Also termed, Information Security and Privacy Insurance, Cyber Liability Insurance covers the insured’s liability for damages to third parties resulting from a data breach. It does not cover expenses that deal with the immediate response.  This type of insurance protects businesses which sell products and services directly on the internet.  Also, it protects businesses which collect data within its internal electronic network.

Technology Errors and Omissions Coverage

Technology Errors and Omissions Insurance (also known as Professional Liability Insurance or E&O) is a form of liability insurance that helps protect businesses providing all types of technology services and products.  This coverage prevents businesses from bearing the full cost of defending against a negligence claim made by a client, and damages awarded in a civil lawsuit.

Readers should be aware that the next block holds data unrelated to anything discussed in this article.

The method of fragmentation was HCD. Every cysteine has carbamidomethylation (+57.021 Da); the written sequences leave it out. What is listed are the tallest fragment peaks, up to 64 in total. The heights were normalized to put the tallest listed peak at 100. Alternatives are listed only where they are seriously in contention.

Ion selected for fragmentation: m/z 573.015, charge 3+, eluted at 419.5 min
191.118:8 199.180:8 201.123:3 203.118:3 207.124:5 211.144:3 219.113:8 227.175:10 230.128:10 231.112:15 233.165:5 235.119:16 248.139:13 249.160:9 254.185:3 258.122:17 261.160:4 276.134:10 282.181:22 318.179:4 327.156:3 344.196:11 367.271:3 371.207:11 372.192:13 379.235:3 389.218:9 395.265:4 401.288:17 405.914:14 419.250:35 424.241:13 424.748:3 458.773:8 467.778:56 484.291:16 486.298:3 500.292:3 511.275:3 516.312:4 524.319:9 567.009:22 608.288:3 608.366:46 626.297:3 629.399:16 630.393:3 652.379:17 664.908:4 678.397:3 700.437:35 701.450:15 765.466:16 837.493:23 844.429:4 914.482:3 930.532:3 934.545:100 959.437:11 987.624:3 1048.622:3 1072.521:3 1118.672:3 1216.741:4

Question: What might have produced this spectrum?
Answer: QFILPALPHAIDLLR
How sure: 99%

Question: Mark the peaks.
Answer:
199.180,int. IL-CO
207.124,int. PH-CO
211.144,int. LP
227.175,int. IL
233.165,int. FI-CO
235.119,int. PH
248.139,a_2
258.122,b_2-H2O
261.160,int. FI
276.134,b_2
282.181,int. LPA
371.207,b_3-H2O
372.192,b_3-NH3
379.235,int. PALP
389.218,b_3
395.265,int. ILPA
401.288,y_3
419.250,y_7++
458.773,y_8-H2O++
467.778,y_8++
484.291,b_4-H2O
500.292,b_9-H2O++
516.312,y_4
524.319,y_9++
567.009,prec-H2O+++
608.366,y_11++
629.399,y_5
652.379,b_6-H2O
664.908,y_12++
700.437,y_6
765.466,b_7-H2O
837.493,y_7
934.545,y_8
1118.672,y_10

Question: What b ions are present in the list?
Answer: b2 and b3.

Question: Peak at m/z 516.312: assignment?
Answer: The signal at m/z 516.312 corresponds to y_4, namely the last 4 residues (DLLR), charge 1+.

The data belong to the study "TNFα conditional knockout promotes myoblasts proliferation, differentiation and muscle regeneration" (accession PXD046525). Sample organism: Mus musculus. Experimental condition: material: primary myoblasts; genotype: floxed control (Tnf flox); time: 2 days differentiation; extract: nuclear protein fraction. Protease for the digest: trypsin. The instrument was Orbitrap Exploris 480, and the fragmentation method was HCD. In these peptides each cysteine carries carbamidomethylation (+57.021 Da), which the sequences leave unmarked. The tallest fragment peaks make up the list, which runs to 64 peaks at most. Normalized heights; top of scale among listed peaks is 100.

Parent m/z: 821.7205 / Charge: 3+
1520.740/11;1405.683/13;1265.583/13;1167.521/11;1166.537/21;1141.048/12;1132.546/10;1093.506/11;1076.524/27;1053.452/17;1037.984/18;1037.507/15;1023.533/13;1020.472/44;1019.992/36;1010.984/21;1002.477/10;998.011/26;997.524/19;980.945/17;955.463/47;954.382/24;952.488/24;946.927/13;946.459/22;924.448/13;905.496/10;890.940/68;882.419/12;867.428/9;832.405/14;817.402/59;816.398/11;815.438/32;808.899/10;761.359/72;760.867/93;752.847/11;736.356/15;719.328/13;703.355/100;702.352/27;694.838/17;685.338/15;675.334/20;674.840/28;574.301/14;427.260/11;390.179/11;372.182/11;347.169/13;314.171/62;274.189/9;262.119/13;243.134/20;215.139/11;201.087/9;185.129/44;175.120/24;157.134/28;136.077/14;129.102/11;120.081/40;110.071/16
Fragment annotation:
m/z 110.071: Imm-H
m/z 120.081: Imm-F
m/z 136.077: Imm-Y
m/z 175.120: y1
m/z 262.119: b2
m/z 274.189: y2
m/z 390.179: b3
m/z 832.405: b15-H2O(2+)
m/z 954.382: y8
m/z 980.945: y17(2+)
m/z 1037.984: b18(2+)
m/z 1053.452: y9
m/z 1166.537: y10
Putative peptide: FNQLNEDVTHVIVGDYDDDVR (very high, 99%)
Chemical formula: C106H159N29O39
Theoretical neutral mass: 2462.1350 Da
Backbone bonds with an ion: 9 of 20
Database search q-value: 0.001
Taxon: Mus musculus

Consider the impact to your business if:

  • A software glitch causes a client to lose important data.
  • A flawed program installation keeps a client from receiving orders.
  • Missing code prevents a customer from booking reservations.

Costly mistakes can happen, even to people with the best training and years of experience. It’s human nature. That’s why Technology Errors and Omissions Insurance is essential to protect your business.  Agents at Technology Insurance Shop.com have the industry insight to help tailor coverage to your individualized needs.

Get the best answers to Cyber Security Insurance questions at MyInsuranceQuestion.com

 

Medical/Dental Offices